• Daniel Ethan Finneran

Kavanaugh Chaos

September 2018

Lest we be deceived, this Supreme Court confirmation process has little to do with the character of the man who’s being judged so that he might one day judge. The veil has been cast before our eyes, but as it turns out, its fabric is remarkably light. And, as the days wear on and our patience thin, we’re beginning to see through it with eyes increasingly acclimated to the fog. We’ve pulled the curtain to see beyond the gossamer accusations and the hazy recollections that Brett Kavanaugh’s personality is in fact a secondary matter in this sordid affair. Recognizing this seemingly faux-“Me-Too” moment for what it is, we see it’s primarily concerned with politics rather than personalities, with procrastination rather than fornication, with chicanery rather than lechery, with slander rather than substance.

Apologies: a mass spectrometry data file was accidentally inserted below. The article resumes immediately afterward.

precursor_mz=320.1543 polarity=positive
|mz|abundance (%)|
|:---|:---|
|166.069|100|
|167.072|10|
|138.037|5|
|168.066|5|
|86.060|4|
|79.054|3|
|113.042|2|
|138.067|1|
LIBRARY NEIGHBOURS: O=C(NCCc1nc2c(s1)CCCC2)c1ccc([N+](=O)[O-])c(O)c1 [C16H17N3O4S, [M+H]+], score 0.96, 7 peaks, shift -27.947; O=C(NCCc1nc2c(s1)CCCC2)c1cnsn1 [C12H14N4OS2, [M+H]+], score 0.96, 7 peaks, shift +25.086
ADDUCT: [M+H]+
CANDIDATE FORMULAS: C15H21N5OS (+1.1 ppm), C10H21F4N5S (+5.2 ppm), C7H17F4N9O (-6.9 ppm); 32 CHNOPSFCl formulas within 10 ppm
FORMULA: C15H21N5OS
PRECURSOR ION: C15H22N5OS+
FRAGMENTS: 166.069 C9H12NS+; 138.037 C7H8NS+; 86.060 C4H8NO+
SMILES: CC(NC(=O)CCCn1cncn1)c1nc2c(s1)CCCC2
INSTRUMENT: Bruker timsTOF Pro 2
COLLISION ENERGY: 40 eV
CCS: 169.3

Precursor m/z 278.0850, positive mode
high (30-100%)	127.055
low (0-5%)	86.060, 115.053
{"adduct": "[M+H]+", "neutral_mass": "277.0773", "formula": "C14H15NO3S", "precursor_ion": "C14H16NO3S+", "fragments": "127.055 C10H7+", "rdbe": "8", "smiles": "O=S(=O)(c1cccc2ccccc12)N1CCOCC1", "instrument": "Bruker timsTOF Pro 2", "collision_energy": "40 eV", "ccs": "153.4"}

If it weren’t solely about politics, and if the best interest of the victimized woman at the center of this controversy were at the heart of it all, Senator Diane Feinstein wouldn’t have sat on the information she’d gathered for so long a time. First made aware of Dr. Christine Blasey Ford’s accusation of Brett Kavanaugh’s sexually mischievous advances made against her in high school in the early 1980’s in the middle of July of this year, Feinstein responded by not responding. In a word, she was inert—all mum’s the word was she as her opportunity to address this potential crime flitted away.